Change creates both apprehension and controversy in us, and there is no better example of this than the changing of our food supply to include genetically modified, or GMO, foods. While some people may be fine with genetically altering the makeup of our food, others point to the potential for health problems stemming from unnatural, lab-generated modifications.
But, just what are GMOs? And what is it that is so bad about them?
The fact of the matter is, we don’t fully know what all of the risks may be, although we do have a good understanding of what they could be and already are. In fact, we have already seen the ill-effects of hybridization–a “natural” approach to improving a plant or animal species–so it would only make sense to be even more apprehensive of genetic modifications.
In this post, we will go over some of the questions surrounding GMOs, what they are, and their negative effects on your health.
What are GMOs?
To start, GMO stands for Genetically Modified Organism, which means that the genetic makeup of the plant or animal in question has been scientifically altered. This is commonly done for such reasons as to enhance crop size, reduce a plant or animal’s resistance to pathogens, fungus, or disease, or to help crops become more drought-resistant as our climate becomes warmer and dryer.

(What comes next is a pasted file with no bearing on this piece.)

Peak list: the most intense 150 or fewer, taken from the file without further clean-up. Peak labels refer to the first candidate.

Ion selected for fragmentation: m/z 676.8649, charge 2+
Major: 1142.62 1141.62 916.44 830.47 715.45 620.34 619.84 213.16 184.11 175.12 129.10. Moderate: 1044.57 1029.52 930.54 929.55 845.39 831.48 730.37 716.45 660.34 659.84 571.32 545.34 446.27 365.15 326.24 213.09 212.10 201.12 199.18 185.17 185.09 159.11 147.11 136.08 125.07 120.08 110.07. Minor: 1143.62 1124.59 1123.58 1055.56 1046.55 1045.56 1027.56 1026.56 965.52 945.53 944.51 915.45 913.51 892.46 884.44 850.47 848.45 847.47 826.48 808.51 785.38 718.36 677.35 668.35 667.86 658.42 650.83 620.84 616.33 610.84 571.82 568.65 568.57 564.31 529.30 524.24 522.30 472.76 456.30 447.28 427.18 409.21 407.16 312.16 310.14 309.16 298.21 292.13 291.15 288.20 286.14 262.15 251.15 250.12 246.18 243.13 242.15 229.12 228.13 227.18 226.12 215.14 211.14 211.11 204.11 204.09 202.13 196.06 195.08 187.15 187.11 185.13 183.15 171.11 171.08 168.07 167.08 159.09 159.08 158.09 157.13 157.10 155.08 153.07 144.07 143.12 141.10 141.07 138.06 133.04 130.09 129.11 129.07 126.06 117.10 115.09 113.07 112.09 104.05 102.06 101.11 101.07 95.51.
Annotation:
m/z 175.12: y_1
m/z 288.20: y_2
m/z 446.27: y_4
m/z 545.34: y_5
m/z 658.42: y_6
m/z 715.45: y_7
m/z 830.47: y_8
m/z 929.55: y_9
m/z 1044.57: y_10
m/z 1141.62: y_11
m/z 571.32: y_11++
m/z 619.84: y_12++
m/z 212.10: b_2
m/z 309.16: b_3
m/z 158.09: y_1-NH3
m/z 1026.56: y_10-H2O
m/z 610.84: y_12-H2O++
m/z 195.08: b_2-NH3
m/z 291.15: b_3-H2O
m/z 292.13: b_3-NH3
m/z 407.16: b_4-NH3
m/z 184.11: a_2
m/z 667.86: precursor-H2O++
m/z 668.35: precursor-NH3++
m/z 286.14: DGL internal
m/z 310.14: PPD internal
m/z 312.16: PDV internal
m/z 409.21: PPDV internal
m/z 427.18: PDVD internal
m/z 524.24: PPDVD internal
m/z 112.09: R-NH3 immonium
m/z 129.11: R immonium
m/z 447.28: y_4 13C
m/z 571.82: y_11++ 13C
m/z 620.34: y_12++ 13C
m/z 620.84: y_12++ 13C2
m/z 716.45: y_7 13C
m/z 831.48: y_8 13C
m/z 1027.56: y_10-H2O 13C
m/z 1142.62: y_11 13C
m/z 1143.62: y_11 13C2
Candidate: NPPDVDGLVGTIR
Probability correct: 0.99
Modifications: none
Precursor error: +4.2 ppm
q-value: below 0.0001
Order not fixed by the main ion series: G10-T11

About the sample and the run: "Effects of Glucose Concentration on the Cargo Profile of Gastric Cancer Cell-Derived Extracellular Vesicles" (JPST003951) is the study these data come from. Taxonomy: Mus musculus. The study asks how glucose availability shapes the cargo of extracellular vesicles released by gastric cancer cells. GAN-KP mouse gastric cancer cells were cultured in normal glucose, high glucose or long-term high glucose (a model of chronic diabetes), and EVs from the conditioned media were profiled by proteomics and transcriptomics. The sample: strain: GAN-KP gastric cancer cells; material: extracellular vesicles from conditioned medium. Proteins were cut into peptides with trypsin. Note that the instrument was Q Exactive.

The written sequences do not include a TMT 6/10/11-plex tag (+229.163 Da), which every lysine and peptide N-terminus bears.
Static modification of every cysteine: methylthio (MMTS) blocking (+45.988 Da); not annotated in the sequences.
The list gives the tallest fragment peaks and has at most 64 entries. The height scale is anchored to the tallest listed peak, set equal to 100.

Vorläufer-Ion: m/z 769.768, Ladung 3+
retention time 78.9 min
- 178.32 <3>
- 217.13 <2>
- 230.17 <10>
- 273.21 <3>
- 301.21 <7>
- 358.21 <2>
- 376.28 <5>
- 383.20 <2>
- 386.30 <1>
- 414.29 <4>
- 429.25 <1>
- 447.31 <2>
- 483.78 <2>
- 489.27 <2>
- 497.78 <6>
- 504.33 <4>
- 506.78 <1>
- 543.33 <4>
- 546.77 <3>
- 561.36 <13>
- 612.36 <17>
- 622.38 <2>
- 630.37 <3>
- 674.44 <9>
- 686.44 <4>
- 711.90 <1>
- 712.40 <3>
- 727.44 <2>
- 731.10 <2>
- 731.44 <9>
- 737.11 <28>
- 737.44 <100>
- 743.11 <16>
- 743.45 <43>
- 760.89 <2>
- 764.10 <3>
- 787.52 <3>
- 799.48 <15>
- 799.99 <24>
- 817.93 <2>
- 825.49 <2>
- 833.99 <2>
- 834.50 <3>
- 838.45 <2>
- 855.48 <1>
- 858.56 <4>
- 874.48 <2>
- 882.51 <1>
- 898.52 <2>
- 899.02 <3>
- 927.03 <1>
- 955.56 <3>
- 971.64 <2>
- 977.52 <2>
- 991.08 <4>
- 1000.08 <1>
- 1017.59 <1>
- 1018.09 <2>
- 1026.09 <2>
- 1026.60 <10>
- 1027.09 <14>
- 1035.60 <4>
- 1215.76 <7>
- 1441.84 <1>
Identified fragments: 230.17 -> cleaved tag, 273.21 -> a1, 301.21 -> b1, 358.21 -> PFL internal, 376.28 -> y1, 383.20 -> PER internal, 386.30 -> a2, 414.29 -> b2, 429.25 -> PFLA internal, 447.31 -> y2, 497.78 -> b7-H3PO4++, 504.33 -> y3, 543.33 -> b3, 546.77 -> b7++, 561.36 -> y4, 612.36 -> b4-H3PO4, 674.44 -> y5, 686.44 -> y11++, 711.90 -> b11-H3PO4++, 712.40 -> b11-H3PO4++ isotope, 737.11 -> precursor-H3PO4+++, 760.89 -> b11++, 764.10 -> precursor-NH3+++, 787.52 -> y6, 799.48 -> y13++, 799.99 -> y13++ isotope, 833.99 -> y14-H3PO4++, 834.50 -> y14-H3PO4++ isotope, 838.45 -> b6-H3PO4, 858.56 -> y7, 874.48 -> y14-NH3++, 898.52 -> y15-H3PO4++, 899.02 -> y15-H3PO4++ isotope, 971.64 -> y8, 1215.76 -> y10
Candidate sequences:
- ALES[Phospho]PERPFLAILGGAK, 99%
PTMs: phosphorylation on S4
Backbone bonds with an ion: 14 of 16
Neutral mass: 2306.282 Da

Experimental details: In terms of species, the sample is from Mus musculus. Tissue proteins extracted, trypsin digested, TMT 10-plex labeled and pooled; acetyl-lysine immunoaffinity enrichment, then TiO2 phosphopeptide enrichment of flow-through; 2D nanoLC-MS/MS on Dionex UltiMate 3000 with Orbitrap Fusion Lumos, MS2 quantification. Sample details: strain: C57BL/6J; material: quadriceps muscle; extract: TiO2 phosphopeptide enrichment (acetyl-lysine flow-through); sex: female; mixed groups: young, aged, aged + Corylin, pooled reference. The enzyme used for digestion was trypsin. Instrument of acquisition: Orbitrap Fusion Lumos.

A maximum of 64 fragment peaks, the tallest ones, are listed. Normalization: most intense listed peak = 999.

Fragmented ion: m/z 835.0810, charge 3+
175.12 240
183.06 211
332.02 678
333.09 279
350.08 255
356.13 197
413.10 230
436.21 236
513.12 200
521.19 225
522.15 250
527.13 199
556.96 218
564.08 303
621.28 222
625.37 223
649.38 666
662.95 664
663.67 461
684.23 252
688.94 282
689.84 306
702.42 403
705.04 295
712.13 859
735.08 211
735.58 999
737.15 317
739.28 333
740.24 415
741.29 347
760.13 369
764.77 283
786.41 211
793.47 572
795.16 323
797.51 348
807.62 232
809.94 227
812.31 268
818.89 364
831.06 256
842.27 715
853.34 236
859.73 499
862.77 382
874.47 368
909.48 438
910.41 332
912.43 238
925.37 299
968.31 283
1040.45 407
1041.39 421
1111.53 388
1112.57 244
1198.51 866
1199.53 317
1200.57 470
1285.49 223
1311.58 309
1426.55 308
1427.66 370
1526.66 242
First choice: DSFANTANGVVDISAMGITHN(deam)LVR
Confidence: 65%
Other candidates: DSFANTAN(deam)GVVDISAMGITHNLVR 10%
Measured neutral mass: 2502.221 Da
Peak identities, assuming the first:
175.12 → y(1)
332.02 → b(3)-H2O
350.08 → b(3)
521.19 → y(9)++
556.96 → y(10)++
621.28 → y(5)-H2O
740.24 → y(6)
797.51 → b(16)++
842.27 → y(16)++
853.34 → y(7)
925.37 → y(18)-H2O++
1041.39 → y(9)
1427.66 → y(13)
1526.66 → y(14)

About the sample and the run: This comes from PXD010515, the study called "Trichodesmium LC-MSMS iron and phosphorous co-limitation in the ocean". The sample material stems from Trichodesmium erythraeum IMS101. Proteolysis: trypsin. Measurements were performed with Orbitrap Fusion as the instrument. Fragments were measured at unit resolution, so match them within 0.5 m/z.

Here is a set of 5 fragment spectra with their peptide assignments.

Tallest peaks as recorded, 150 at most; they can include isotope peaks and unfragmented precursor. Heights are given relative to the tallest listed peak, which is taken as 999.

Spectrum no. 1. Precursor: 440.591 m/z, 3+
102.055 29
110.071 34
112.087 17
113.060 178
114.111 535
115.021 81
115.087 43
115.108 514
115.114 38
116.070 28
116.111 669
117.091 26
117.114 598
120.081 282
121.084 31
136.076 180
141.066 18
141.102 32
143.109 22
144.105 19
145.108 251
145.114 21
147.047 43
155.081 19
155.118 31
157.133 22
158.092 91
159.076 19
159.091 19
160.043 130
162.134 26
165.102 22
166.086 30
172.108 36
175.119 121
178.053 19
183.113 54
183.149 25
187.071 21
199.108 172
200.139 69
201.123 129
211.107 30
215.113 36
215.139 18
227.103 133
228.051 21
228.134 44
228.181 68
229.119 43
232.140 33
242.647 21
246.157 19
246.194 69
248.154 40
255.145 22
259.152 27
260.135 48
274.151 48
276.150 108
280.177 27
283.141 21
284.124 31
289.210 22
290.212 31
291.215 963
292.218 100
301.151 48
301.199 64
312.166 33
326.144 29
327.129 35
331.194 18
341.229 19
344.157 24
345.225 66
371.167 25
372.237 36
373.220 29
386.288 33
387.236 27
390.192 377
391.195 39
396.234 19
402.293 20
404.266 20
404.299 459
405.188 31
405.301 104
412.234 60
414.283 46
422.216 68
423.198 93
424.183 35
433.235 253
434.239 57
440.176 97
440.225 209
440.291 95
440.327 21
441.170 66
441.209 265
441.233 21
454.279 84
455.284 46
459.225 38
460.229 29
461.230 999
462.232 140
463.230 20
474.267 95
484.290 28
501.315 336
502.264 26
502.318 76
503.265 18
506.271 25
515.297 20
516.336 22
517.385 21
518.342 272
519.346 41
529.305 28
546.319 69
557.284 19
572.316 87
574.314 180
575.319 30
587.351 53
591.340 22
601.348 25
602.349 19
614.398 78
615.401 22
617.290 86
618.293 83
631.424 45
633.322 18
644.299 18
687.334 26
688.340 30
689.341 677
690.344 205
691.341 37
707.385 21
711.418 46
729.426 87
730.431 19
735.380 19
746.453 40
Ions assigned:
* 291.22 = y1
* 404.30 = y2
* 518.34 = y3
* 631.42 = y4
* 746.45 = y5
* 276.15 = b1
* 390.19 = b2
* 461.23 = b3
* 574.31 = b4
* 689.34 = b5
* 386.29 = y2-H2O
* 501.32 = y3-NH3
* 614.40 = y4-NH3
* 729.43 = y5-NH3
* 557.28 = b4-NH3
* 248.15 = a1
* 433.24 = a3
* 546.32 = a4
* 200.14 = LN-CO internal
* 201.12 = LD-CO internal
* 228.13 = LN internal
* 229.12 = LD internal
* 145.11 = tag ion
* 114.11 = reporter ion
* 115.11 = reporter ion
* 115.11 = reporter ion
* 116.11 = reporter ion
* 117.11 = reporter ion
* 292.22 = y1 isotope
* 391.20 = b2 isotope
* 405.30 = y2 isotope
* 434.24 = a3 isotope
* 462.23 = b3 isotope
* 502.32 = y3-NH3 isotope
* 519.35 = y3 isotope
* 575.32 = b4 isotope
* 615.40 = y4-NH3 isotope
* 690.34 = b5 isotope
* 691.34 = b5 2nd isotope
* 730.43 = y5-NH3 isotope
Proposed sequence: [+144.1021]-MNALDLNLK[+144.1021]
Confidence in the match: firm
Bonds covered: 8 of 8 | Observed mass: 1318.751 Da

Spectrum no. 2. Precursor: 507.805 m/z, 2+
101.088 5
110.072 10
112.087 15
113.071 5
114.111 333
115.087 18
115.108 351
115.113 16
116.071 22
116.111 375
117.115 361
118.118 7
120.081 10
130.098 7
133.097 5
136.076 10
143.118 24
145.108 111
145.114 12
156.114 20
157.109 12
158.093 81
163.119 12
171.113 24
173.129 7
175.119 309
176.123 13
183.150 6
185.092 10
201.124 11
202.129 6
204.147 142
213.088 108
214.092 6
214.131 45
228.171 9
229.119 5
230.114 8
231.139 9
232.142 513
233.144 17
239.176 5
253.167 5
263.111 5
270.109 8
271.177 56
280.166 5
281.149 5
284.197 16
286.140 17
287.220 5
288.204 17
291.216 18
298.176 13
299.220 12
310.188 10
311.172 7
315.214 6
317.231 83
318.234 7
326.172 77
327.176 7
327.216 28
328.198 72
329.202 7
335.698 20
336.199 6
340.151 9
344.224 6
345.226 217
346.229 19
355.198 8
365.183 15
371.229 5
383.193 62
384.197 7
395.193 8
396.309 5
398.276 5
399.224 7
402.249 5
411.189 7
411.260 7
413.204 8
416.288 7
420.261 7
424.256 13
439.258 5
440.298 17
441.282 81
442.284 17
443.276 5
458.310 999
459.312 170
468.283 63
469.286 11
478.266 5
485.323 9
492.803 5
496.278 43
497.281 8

The process of creating a GMO entails scientists locating a gene in one organism which has characteristics that are desired in another. The gene is then extracted, copied, and inserted into the genome of the new organism, so that the desired traits are then present in the new host.
While some may say that this is merely an improved method of hybridization, it is not. In fact, there are two problems here, one being the idea that creating GMOs is as harmless and safe as natural breeding, and the other being that there are already human health problems associated with hybridization— “natural,” or not.
Take wheat, for example. While wheat itself has been consumed by humans for thousands of years, it wasn’t until the mid-20th century that it was hybridized to a dwarf variety which produced a higher-yielding, less expensive crop to grow. Unfortunately, the protein composition of the wheat was also changed in the hybridizing process, and while modern wheat contains a variety of proteins, only one is recognized by some people, and the other proteins are allergens to them. (1)
True, most hybridization may be just fine and have benefits outweighing any negative aspects. However, the fact that the process of hybridization can create something unhealthy for the human body tells us that altering something genetically is likely even more risky.
What does Genetic Modification do to Food, and how does it Change its Structure?